Election polls in Angola have closed, and vote counting begun. This appears to have been the most competitive presidential election in Angolan history, with incumbent leader Joao Lourenco of the long-dominant People’s Movement for the Liberation of Angola (MPLA) facing an unexpectedly strong challenge from opposition leader Adalberto Costa Júnior.
Although eight parties contested the vote, the principal contest appears to be between Lourenco and Júnior, who leads the rival National Union for the Total Independence of Angola (UNITA) party. Opinion polling in the run-up to the election showed the two candidates in an extremely close race, and several predicted that Júnior might win—making him the first non-MPLA leader of Angola since the country’s independence from Portugal in 1975.
Although Angola is Africa’s second-largest oil producer behind Nigeria, the fantastic dividends from the country’s hydrocarbon wealth have failed to substantially improve its citizens’ quality of life. Roughly half of all Angolans live in poverty, and the country’s youth unemployment rate exceeds 50 percent. In spite of this, Luanda, Angola’s capital, is regularly ranked as the most expensive city in the world, due mostly to the country’s remote location and the difficulty of importing goods. Júnior, an engineer and longtime UNITA member, has often cited the stark division in Angola’s living conditions as proof of the MPLA’s failure to govern effectively during its four-decade rule.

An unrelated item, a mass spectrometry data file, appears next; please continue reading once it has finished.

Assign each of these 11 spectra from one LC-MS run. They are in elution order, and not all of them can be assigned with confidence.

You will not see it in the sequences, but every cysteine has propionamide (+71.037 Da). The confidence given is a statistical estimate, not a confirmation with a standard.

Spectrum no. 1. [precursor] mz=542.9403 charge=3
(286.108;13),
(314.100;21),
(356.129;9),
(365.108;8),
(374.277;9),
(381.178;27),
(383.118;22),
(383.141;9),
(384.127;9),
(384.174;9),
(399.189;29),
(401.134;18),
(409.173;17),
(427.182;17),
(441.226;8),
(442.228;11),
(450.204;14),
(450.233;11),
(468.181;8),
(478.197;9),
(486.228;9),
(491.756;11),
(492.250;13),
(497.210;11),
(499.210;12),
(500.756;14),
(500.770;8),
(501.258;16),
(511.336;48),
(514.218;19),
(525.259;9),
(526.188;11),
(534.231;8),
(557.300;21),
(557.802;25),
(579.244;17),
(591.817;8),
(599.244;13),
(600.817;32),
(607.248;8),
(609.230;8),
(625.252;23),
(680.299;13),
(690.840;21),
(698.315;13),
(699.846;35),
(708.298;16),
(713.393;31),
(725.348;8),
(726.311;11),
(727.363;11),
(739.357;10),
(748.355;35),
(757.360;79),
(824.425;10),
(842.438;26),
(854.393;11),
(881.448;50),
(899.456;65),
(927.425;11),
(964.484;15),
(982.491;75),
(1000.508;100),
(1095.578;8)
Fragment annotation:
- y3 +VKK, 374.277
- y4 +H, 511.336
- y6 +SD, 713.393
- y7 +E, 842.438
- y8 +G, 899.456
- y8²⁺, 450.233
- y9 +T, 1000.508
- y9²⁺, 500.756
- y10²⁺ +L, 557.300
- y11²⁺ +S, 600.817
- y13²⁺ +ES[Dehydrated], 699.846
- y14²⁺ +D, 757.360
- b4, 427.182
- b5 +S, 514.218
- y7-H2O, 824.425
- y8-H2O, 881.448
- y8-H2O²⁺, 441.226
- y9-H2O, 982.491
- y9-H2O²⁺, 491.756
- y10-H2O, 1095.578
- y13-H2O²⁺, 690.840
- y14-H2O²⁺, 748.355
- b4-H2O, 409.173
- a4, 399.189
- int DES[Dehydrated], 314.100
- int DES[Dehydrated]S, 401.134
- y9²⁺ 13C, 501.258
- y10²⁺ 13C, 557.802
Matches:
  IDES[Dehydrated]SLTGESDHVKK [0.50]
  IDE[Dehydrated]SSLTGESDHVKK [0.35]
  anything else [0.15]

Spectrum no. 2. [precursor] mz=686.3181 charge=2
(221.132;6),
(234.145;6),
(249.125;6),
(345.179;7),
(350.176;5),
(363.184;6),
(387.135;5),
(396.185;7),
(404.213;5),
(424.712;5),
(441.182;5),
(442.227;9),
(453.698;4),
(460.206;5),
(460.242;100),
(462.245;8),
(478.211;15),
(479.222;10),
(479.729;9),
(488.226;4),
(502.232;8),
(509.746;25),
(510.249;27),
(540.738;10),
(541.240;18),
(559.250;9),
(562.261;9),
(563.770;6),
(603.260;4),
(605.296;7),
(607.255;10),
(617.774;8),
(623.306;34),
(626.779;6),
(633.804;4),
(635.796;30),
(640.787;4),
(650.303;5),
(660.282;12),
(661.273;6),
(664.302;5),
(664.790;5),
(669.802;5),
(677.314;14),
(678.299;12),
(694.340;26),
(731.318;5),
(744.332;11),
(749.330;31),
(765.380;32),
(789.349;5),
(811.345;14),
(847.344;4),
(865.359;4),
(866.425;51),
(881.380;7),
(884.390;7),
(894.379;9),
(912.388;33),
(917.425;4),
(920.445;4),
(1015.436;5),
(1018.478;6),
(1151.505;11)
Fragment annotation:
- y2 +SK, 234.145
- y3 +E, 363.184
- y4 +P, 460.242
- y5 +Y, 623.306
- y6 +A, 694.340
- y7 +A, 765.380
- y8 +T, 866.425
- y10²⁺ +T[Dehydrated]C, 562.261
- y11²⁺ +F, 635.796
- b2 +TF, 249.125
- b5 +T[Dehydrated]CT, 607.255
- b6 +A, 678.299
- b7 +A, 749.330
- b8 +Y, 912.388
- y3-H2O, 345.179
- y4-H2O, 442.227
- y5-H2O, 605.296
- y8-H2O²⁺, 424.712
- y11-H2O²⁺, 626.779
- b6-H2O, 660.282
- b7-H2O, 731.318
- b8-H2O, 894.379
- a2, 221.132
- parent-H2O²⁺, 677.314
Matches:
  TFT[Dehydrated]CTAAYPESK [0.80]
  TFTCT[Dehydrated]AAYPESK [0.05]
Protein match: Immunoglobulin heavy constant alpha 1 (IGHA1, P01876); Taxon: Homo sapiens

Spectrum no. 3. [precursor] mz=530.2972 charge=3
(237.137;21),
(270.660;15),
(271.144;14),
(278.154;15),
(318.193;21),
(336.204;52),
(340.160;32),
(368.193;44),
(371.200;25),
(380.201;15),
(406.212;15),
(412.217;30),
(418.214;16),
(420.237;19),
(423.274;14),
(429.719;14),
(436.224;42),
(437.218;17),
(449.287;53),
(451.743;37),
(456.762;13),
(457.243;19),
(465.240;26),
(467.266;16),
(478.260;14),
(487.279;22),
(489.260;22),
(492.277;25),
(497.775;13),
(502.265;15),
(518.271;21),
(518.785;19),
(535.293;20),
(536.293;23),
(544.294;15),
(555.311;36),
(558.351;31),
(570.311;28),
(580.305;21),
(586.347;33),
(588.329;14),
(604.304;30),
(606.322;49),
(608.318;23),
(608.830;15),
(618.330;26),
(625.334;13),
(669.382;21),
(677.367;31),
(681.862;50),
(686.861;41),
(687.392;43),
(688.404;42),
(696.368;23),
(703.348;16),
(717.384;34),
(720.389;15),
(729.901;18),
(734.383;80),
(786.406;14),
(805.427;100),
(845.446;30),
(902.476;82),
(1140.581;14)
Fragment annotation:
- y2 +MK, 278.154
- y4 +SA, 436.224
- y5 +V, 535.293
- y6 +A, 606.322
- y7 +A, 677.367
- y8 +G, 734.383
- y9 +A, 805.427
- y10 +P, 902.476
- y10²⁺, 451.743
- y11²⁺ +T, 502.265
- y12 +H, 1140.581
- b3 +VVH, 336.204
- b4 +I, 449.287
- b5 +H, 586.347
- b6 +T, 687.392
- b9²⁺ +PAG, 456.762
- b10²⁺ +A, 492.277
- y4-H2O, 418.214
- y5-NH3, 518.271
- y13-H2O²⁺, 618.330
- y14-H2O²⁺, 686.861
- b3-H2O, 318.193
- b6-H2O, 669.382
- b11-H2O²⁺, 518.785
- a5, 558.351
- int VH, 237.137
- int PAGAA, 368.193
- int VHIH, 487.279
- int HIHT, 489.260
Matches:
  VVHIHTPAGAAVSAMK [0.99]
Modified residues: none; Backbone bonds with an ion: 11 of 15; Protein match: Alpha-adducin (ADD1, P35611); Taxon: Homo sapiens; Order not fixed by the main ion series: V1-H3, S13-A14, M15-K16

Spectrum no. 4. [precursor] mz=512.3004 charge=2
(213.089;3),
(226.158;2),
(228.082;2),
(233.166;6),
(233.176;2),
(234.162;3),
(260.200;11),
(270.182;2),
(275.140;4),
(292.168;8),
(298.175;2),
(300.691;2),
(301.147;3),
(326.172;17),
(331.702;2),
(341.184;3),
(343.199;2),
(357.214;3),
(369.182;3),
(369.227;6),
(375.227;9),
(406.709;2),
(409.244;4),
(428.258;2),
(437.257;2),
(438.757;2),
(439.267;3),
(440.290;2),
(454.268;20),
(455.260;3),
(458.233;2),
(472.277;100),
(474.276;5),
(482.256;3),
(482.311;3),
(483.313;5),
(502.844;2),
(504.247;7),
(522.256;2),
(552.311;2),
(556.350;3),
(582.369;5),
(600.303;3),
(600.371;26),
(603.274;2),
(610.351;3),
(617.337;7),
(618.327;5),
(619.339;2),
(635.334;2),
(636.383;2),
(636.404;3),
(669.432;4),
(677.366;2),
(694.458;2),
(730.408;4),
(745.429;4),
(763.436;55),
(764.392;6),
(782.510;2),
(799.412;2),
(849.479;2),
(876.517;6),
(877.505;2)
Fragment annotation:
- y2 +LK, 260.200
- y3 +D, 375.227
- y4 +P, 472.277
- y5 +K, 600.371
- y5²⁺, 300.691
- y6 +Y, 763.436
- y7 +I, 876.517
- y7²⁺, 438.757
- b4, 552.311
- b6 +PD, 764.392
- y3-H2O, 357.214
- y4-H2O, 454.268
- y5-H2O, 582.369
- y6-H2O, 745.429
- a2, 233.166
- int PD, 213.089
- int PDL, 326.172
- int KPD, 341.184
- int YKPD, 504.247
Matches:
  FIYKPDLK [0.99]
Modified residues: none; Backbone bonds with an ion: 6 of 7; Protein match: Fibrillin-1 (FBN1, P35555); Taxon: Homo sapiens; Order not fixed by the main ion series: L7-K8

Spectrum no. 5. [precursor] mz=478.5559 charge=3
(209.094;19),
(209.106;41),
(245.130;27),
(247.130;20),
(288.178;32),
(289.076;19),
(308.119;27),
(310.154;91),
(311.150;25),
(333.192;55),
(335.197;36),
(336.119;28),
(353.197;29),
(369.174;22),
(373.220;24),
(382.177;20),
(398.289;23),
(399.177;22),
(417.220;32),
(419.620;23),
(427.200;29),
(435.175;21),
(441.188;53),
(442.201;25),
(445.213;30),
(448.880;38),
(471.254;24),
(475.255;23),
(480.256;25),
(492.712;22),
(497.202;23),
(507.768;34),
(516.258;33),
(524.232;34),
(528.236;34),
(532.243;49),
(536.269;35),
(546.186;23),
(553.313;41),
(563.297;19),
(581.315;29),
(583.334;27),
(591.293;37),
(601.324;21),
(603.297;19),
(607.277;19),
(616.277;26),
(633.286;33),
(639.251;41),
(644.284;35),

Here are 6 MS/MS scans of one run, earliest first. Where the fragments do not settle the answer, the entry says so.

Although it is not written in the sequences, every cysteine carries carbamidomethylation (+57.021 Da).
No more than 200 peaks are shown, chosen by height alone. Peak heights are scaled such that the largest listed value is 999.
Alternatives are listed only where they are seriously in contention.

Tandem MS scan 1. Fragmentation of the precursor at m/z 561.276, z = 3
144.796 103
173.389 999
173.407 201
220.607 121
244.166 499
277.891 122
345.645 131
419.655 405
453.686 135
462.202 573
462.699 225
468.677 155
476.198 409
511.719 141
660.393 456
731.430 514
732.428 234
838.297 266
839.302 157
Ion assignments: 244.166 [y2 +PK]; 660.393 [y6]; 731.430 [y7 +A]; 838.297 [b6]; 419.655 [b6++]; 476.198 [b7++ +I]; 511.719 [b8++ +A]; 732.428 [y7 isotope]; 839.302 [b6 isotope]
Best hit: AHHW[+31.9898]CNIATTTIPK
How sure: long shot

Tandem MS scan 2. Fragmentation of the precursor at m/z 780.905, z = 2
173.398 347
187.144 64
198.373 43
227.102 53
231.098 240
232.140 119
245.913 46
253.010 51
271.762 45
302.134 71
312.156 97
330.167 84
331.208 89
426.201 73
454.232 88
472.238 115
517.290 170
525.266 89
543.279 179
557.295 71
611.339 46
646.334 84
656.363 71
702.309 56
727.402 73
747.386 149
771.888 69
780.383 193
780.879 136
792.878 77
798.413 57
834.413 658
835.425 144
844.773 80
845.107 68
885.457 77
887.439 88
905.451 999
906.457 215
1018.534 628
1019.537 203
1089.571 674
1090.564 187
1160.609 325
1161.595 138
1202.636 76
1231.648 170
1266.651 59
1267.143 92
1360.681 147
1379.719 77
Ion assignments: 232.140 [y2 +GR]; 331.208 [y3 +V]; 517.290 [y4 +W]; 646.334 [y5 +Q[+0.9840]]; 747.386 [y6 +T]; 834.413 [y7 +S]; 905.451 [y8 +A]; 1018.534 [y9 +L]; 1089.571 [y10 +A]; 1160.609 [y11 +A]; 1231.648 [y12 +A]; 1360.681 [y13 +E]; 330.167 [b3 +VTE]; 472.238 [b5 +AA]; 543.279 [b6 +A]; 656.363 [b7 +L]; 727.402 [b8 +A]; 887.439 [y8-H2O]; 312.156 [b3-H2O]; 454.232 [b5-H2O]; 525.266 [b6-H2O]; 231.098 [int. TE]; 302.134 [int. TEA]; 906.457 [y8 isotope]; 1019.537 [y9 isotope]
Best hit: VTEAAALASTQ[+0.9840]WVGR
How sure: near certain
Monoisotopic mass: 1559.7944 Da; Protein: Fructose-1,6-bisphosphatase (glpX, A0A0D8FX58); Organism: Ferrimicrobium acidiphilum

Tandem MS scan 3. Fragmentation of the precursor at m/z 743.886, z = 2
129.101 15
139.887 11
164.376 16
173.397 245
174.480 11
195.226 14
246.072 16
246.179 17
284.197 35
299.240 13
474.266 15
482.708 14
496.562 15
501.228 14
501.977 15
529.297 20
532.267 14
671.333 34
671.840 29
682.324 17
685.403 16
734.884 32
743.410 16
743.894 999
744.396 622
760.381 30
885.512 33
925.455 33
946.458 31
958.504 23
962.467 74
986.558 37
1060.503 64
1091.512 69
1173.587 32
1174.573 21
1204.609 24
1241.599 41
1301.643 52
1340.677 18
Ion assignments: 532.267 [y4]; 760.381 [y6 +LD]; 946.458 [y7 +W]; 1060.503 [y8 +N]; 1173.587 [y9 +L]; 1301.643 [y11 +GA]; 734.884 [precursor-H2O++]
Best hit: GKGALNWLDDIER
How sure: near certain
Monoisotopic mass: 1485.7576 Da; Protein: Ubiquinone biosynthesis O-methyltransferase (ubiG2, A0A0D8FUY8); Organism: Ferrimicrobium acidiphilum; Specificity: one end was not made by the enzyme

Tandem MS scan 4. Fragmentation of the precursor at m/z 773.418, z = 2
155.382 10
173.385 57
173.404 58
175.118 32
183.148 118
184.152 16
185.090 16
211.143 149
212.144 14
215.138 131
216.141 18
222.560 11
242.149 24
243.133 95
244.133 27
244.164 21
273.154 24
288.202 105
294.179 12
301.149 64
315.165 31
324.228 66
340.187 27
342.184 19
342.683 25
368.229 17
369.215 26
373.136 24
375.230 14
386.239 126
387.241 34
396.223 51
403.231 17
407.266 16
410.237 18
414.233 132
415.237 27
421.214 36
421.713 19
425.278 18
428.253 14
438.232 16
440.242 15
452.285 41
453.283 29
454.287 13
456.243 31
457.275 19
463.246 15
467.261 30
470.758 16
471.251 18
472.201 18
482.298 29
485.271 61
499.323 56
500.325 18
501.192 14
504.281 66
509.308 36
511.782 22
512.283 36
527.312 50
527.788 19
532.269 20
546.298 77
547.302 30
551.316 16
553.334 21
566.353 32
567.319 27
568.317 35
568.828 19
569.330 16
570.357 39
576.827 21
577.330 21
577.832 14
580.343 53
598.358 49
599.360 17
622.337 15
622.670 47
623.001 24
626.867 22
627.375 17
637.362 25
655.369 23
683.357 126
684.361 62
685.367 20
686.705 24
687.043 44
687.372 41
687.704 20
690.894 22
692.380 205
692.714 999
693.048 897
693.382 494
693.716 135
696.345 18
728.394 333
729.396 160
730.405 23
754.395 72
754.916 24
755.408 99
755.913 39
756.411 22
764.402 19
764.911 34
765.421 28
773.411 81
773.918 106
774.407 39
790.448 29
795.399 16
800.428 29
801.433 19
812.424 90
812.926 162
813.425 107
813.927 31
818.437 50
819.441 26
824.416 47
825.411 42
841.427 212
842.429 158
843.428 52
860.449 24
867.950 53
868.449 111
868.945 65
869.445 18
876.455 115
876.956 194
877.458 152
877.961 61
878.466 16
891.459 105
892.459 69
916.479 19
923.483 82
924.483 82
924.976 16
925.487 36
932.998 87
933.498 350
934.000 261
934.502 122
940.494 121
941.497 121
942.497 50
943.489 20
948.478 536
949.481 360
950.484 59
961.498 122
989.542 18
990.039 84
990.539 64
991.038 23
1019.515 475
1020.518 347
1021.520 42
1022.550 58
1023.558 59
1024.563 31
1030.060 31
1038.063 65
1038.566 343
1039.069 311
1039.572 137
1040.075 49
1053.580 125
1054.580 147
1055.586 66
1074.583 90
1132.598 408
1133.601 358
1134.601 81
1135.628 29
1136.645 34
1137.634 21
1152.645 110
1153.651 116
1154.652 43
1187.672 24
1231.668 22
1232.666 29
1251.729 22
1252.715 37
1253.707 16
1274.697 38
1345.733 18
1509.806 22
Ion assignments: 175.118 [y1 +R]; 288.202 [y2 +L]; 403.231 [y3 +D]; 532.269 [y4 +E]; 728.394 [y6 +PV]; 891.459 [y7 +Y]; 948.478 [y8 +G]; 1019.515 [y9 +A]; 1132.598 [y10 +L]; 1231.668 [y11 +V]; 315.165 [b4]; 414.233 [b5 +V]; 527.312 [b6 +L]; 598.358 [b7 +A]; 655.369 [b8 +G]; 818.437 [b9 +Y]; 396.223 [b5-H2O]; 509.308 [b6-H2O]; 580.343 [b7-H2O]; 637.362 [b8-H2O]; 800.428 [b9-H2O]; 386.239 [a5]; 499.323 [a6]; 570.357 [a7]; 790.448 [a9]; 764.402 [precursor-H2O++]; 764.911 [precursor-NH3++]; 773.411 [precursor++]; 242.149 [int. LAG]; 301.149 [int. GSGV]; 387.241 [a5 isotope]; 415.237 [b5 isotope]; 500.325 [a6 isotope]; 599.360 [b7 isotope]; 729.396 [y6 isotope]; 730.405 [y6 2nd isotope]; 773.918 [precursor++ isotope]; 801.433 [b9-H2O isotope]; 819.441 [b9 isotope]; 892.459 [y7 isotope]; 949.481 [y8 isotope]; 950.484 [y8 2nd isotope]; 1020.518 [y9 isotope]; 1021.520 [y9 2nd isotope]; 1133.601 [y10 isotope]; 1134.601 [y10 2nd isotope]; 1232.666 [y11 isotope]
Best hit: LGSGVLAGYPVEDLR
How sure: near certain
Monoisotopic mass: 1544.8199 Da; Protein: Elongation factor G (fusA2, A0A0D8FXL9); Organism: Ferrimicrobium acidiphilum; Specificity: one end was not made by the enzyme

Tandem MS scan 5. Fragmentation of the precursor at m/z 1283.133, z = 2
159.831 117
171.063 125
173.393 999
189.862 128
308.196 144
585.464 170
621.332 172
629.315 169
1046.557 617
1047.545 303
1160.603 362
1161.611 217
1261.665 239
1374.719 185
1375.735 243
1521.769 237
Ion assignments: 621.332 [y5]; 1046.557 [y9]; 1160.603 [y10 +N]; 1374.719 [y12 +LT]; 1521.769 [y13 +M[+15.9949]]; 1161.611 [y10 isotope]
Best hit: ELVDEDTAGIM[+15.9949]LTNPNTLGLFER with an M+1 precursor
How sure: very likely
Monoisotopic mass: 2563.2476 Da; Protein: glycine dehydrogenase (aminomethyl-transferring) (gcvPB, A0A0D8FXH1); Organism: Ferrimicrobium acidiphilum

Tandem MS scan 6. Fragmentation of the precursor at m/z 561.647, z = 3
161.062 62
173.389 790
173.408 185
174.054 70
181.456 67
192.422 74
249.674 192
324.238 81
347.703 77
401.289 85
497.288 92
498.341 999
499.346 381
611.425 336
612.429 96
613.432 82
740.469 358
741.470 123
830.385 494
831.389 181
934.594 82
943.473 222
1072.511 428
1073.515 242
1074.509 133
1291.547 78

On the day of the election, in a campaign speech at Luanda’s Lusiada University, Lourenco urged his supporters to vote, claiming that “democracy wins and Angola wins” if he secured a second term. Roughly half of Angola’s population of 32 million were registered to vote, although turnout has not yet been determined; the current election also marked the first time that Angolans living abroad were able to vote remotely.
Founded in 1966, UNITA initially fought alongside the MPLA against the Portuguese military during Angola’s war for independence. However, after the Portuguese withdrawal, the two former rebel movements turned on each other, fighting a twenty-seven-year civil war. After it began, the war in Angola became part of the larger Cold War, with the Soviet bloc supporting the MPLA and the Western powers backing UNITA.
Following the death in 2002 of its leader, notorious Angolan warlord Jonas Savimbi, UNITA agreed to abandon its armed struggle and participate in electoral politics. In Angola’s most recent election in 2017, it won fifty-one out of the country’s 220 parliament seats, against the MPLA’s 150.
Trevor Filseth is a current and foreign affairs writer for the National Interest.